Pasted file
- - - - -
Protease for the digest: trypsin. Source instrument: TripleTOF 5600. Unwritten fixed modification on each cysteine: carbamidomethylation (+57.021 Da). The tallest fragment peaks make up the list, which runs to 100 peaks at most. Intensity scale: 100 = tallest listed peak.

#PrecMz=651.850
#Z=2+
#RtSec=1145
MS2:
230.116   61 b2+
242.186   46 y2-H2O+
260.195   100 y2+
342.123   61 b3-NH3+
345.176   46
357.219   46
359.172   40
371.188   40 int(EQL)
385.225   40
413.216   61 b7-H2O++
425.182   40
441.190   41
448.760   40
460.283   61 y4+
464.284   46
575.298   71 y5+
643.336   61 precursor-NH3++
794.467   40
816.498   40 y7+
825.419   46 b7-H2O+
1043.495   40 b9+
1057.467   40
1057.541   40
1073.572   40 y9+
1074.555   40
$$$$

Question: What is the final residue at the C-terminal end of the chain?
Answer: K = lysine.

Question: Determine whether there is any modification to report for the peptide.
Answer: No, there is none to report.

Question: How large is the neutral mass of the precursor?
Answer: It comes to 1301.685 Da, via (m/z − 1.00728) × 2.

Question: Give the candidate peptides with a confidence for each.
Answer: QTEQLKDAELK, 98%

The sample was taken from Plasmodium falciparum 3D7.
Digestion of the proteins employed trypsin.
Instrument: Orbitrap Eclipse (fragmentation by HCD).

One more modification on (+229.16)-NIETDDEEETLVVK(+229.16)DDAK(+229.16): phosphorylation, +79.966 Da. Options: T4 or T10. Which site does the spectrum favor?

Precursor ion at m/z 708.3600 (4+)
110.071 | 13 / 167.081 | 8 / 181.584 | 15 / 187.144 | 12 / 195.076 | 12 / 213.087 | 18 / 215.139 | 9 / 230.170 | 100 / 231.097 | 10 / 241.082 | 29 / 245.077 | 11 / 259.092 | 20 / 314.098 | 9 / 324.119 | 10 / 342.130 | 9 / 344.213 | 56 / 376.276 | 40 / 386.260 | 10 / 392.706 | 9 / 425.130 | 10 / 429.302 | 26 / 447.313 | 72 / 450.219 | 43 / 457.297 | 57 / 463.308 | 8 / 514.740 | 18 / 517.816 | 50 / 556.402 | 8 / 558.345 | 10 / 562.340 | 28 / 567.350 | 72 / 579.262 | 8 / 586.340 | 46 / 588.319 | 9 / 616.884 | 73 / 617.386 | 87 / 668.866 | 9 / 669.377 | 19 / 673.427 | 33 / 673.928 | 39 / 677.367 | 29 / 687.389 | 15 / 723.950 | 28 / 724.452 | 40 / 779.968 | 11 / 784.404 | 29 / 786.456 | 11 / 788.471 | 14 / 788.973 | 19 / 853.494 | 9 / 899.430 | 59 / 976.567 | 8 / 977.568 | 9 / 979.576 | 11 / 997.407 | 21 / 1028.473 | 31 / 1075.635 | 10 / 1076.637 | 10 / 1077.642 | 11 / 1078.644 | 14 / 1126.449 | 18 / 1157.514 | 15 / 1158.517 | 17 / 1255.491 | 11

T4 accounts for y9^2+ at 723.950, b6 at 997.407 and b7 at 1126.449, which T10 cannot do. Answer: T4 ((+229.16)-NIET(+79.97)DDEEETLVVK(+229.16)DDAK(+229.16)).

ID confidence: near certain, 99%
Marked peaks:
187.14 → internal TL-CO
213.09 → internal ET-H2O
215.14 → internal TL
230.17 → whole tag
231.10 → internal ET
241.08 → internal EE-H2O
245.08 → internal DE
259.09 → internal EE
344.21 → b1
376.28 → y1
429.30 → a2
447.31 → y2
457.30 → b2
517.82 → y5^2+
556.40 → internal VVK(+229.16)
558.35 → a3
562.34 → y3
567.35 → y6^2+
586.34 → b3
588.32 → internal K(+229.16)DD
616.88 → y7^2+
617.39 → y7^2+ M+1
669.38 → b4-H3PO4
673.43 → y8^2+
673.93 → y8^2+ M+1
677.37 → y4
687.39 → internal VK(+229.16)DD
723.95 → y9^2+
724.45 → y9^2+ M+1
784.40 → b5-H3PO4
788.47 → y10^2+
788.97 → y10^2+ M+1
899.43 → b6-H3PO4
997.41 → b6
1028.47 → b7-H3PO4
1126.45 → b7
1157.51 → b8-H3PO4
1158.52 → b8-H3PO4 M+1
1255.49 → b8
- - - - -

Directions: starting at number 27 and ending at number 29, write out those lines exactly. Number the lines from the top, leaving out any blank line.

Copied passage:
1057.467   40
1057.541   40
1073.572   40 y9+